“Hateful words” can lead to “unspeakable crimes.” The problem with this line is that it’s a historical twaddle, as I’ve pointed out. Yet still it comes up. It did last month, during my testimony to the House of Commons justice committee, when an opposition MP mused on whether it wouldn’t have been better to prohibit the publication of Mein Kampf. more…..
This is the road we’re on, pedal to the metal.
This conventional wisdom about Obama’s first year isn’t just premature—it’s sure to be flipped on its head by the anniversary of his inauguration on Jan. 20. If, as seems increasingly likely, Obama wins passage of a health care reform a bill by that date, he will deliver his first State of the Union address having accomplished more than any other postwar American president at a comparable point in his presidency. This isn’t an ideological point or one that depends on agreement with his policies. It’s a neutral assessment of his emerging record—how many big, transformational things Obama is likely to have made happen in his first 12 months in office. more…..
No, really, I swear someone actually wrote that. Here we have yet another writer – in this case, one Jacob Weisberg – giving The One credit for things he has not yet done, for massively destructive ‘accomplishments’ he has not yet achieved, proving yet again that the delusion/psychosis of some on the left runs immeasurably deep.
American Thinker: The Competing Narratives of Barry and Sarah
In the spring of 1964, Sarah Heath, then just three months old, flew into backwater Skagway, Alaska (population 650) aboard a 1930s-era Grumman Goose to start a new life with her parents, brother, and sister.
At that same time, in America’s other new outlier state, Hawaii, two-year-old Barry Obama was just getting used to a fatherless existence in the otherwise-comfortable world his white grandparents and occasionally his mother would make for him.
At the time, not even Nostradamus could have foretold that the paths of Barry and Sarah would intersect in the “historic” 2008 election, Barry as the first major party presidential nominee of African descent and Sarah as the first woman with a real shot at the vice-presidency. more…..
Hot Air: NYT: Obama’s an amateur
It only took them three years to figure it out, of course. The Gray Lady’s ire focuses on the disaster Obama has made of the Israeli-Palestinian peace process, which is usually a rolling disaster anyway. American Presidents haven’t been able to do much to make it better, but as the Times explains, this one’s made it a lot worse than it had to be — mainly because he’s a diplomatic novice with team full of incompetents more…..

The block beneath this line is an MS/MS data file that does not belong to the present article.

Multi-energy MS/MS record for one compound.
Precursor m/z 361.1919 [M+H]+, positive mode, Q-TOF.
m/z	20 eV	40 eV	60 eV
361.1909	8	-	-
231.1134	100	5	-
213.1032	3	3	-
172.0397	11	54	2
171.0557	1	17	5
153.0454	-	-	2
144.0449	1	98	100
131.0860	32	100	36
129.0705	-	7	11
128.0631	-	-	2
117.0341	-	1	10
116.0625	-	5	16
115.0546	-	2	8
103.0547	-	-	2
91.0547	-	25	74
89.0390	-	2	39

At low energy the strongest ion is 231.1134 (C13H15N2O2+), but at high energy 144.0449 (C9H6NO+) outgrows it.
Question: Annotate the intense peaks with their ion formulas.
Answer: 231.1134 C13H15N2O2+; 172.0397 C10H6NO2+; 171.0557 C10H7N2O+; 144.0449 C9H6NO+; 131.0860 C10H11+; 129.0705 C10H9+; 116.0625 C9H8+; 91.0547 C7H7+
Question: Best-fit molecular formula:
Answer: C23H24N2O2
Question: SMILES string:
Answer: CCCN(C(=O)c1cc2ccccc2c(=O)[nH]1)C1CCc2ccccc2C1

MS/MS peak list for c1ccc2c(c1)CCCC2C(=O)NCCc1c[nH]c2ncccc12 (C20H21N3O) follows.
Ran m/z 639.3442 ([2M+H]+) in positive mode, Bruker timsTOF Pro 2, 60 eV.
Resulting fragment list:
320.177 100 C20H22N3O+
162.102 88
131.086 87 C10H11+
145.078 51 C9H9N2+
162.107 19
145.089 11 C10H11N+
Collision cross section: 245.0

Victor Davis Hanson: We Ain’t Seen Nothing Yet
If you think things have been rough so far, hang on.
Just consider. The price of gas will soon likely increase. The cost of servicing our profligate borrowing will, too. One more terrorist attack like at Fort Hood, or nightly sermons from a grandstanding Khalid Sheikh Mohammed, or a new Taliban offensive, and the momentum could shift to radical Islam in its decades-long war against the United States. Next year’s tax hikes will be real and large — and no longer just this year’s idle talk.
As these storm clouds gather, Congress bickers on Saturday nights about borrowing even more money for health-care reform, yet another federal entitlement. more…..
Gateway Pundit: Pelosi: We Blew Billions & Got Absolutely Nothing For It
Hello?… Is anyone home?
Nancy Pelosi told leftist supporters today that the the reason Americans are mad about their record spending is that “they’re not getting anything for it.”
And, that’s why she wants a new Stimulus Bill! more…..
Sarah Robinson was just a teenager when World War II broke out. She endured the Blitz, watching for fires during Luftwaffe air raids armed with a bucket of sand. Often she would walk ten miles home from work in the blackout, with bombs falling around her. As soon as she turned 18, she joined the Royal Navy to do her bit for the war effort.
Hers was a small part in a huge, history-making enterprise, and her contribution epitomises her generation’s sense of service and sacrifice. Nearly 400,000 Britons died. Millions more were scarred by the experience, physically and mentally.
But was it worth it? Her answer – and the answer of many of her contemporaries, now in their 80s and 90s – is a resounding No. more…..
The sadness I feel for Britain is only outweighed by the knowledge that this is America in a few more short years if we don’t rout the socialist/Marxist infestation of government and education/academia.